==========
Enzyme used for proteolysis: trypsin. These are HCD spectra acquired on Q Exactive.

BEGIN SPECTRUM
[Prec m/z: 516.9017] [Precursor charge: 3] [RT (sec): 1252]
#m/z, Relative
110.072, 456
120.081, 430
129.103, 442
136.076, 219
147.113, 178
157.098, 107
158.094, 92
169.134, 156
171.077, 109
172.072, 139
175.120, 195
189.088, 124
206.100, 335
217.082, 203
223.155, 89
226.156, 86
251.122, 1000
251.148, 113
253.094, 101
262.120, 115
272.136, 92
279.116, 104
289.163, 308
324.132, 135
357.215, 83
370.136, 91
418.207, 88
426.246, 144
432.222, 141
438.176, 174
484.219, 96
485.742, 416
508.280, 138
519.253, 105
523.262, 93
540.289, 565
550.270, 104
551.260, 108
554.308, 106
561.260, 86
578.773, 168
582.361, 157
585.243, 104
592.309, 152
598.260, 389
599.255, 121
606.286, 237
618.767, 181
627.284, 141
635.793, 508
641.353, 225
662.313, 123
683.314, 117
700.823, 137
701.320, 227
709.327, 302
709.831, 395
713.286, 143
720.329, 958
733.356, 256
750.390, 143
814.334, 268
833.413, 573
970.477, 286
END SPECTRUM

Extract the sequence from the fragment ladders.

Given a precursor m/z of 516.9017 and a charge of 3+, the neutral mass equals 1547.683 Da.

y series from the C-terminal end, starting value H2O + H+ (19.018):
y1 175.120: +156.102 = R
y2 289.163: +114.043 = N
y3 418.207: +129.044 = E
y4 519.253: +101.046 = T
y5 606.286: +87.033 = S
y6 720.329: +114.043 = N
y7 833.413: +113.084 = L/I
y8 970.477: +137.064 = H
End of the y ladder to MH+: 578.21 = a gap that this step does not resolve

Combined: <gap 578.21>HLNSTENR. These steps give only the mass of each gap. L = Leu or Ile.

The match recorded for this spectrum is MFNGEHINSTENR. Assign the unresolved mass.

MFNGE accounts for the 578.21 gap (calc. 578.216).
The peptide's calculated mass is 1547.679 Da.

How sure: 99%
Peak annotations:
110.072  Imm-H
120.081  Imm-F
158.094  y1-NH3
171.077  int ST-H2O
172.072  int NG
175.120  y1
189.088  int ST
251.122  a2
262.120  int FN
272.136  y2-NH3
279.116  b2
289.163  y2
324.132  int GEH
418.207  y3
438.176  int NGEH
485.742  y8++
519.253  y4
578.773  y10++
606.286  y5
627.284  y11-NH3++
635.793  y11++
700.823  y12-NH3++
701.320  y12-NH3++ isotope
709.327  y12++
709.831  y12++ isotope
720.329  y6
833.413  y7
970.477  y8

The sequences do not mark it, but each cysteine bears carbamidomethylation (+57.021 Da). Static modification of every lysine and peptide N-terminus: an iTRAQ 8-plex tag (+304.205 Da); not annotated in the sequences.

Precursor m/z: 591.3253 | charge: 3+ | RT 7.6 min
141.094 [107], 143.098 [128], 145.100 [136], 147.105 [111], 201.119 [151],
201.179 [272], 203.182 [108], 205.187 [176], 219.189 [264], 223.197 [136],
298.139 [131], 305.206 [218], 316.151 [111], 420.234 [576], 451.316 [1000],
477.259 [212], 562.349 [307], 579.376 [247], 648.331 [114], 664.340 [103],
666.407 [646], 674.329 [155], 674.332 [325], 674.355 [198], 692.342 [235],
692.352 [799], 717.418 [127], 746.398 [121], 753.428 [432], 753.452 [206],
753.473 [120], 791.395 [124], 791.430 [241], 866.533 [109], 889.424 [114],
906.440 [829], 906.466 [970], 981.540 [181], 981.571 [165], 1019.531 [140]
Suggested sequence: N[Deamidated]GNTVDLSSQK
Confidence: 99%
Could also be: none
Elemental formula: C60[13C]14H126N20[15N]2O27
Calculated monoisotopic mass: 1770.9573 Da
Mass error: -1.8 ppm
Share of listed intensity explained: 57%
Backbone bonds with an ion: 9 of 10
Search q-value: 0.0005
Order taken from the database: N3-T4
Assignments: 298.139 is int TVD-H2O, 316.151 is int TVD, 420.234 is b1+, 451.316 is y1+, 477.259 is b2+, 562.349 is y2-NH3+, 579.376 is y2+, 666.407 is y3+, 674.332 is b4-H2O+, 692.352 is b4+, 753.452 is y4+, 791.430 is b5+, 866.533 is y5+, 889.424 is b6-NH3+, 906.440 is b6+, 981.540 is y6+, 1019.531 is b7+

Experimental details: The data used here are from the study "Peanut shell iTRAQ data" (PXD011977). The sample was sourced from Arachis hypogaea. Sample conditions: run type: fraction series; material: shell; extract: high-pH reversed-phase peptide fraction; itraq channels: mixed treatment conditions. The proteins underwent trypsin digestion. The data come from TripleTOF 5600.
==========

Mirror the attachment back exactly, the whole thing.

Enzyme used for proteolysis: trypsin. These are HCD spectra acquired on Q Exactive.

BEGIN SPECTRUM
[Prec m/z: 516.9017] [Precursor charge: 3] [RT (sec): 1252]
#m/z, Relative
110.072, 456
120.081, 430
129.103, 442
136.076, 219
147.113, 178
157.098, 107
158.094, 92
169.134, 156
171.077, 109
172.072, 139
175.120, 195
189.088, 124
206.100, 335
217.082, 203
223.155, 89
226.156, 86
251.122, 1000
251.148, 113
253.094, 101
262.120, 115
272.136, 92
279.116, 104
289.163, 308
324.132, 135
357.215, 83
370.136, 91
418.207, 88
426.246, 144
432.222, 141
438.176, 174
484.219, 96
485.742, 416
508.280, 138
519.253, 105
523.262, 93
540.289, 565
550.270, 104
551.260, 108
554.308, 106
561.260, 86
578.773, 168
582.361, 157
585.243, 104
592.309, 152
598.260, 389
599.255, 121
606.286, 237
618.767, 181
627.284, 141
635.793, 508
641.353, 225
662.313, 123
683.314, 117
700.823, 137
701.320, 227
709.327, 302
709.831, 395
713.286, 143
720.329, 958
733.356, 256
750.390, 143
814.334, 268
833.413, 573
970.477, 286
END SPECTRUM

Extract the sequence from the fragment ladders.

Given a precursor m/z of 516.9017 and a charge of 3+, the neutral mass equals 1547.683 Da.

y series from the C-terminal end, starting value H2O + H+ (19.018):
y1 175.120: +156.102 = R
y2 289.163: +114.043 = N
y3 418.207: +129.044 = E
y4 519.253: +101.046 = T
y5 606.286: +87.033 = S
y6 720.329: +114.043 = N
y7 833.413: +113.084 = L/I
y8 970.477: +137.064 = H
End of the y ladder to MH+: 578.21 = a gap that this step does not resolve

Combined: <gap 578.21>HLNSTENR. These steps give only the mass of each gap. L = Leu or Ile.

The match recorded for this spectrum is MFNGEHINSTENR. Assign the unresolved mass.

MFNGE accounts for the 578.21 gap (calc. 578.216).
The peptide's calculated mass is 1547.679 Da.

How sure: 99%
Peak annotations:
110.072  Imm-H
120.081  Imm-F
158.094  y1-NH3
171.077  int ST-H2O
172.072  int NG
175.120  y1
189.088  int ST
251.122  a2
262.120  int FN
272.136  y2-NH3
279.116  b2
289.163  y2
324.132  int GEH
418.207  y3
438.176  int NGEH
485.742  y8++
519.253  y4
578.773  y10++
606.286  y5
627.284  y11-NH3++
635.793  y11++
700.823  y12-NH3++
701.320  y12-NH3++ isotope
709.327  y12++
709.831  y12++ isotope
720.329  y6
833.413  y7
970.477  y8

The sequences do not mark it, but each cysteine bears carbamidomethylation (+57.021 Da). Static modification of every lysine and peptide N-terminus: an iTRAQ 8-plex tag (+304.205 Da); not annotated in the sequences.

Precursor m/z: 591.3253 | charge: 3+ | RT 7.6 min
141.094 [107], 143.098 [128], 145.100 [136], 147.105 [111], 201.119 [151],
201.179 [272], 203.182 [108], 205.187 [176], 219.189 [264], 223.197 [136],
298.139 [131], 305.206 [218], 316.151 [111], 420.234 [576], 451.316 [1000],
477.259 [212], 562.349 [307], 579.376 [247], 648.331 [114], 664.340 [103],
666.407 [646], 674.329 [155], 674.332 [325], 674.355 [198], 692.342 [235],
692.352 [799], 717.418 [127], 746.398 [121], 753.428 [432], 753.452 [206],
753.473 [120], 791.395 [124], 791.430 [241], 866.533 [109], 889.424 [114],
906.440 [829], 906.466 [970], 981.540 [181], 981.571 [165], 1019.531 [140]
Suggested sequence: N[Deamidated]GNTVDLSSQK
Confidence: 99%
Could also be: none
Elemental formula: C60[13C]14H126N20[15N]2O27
Calculated monoisotopic mass: 1770.9573 Da
Mass error: -1.8 ppm
Share of listed intensity explained: 57%
Backbone bonds with an ion: 9 of 10
Search q-value: 0.0005
Order taken from the database: N3-T4
Assignments: 298.139 is int TVD-H2O, 316.151 is int TVD, 420.234 is b1+, 451.316 is y1+, 477.259 is b2+, 562.349 is y2-NH3+, 579.376 is y2+, 666.407 is y3+, 674.332 is b4-H2O+, 692.352 is b4+, 753.452 is y4+, 791.430 is b5+, 866.533 is y5+, 889.424 is b6-NH3+, 906.440 is b6+, 981.540 is y6+, 1019.531 is b7+

Experimental details: The data used here are from the study "Peanut shell iTRAQ data" (PXD011977). The sample was sourced from Arachis hypogaea. Sample conditions: run type: fraction series; material: shell; extract: high-pH reversed-phase peptide fraction; itraq channels: mixed treatment conditions. The proteins underwent trypsin digestion. The data come from TripleTOF 5600.